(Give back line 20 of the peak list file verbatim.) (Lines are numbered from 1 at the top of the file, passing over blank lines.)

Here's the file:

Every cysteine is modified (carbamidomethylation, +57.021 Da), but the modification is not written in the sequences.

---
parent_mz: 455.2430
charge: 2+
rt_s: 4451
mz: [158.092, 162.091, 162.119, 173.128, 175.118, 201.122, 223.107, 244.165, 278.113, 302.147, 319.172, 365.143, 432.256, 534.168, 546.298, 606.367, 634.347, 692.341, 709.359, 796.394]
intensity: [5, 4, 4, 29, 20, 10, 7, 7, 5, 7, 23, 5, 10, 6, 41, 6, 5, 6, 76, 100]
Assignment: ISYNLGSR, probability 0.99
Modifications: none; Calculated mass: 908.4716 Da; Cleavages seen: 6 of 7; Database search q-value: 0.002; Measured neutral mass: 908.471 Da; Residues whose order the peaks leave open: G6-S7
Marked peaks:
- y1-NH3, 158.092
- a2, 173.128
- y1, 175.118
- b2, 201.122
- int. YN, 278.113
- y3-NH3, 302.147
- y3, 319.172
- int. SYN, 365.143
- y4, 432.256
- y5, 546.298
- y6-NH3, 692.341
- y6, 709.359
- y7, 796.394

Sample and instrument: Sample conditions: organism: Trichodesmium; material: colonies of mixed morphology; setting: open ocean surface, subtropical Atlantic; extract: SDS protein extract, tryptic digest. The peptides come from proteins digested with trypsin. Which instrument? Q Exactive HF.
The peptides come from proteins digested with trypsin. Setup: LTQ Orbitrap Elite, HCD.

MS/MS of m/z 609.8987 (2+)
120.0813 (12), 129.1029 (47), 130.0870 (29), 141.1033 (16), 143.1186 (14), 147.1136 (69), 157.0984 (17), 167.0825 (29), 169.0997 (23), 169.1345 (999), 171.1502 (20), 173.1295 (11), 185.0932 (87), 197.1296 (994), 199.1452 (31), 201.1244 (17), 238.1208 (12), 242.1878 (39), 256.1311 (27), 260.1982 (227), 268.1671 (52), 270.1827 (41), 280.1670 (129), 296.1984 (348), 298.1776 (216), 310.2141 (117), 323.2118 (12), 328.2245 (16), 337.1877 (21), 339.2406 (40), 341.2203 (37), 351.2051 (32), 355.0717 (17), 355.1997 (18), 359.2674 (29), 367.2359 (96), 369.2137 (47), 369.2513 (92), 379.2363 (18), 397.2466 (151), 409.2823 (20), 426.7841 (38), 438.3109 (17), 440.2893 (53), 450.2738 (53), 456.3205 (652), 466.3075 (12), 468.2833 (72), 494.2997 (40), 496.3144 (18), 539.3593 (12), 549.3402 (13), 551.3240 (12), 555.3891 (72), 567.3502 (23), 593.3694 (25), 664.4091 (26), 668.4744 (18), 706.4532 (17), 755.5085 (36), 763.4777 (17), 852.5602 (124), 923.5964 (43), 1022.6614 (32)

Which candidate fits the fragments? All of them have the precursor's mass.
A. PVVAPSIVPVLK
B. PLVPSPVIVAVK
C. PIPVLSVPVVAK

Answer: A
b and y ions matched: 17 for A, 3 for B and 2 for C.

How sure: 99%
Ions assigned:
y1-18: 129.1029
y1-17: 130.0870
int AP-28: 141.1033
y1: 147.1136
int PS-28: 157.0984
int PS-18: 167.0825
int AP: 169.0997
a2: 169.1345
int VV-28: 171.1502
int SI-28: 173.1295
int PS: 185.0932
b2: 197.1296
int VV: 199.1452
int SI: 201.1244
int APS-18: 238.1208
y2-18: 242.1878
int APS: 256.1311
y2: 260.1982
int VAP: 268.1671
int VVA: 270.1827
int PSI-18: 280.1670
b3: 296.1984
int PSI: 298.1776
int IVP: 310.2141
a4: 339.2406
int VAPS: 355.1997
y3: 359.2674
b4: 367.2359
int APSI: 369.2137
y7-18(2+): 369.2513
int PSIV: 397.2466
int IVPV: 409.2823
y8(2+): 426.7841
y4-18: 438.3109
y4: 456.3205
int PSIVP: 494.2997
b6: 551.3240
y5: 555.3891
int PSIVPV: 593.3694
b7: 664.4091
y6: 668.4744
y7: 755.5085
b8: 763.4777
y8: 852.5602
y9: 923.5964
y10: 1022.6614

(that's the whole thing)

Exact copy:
- y5, 546.298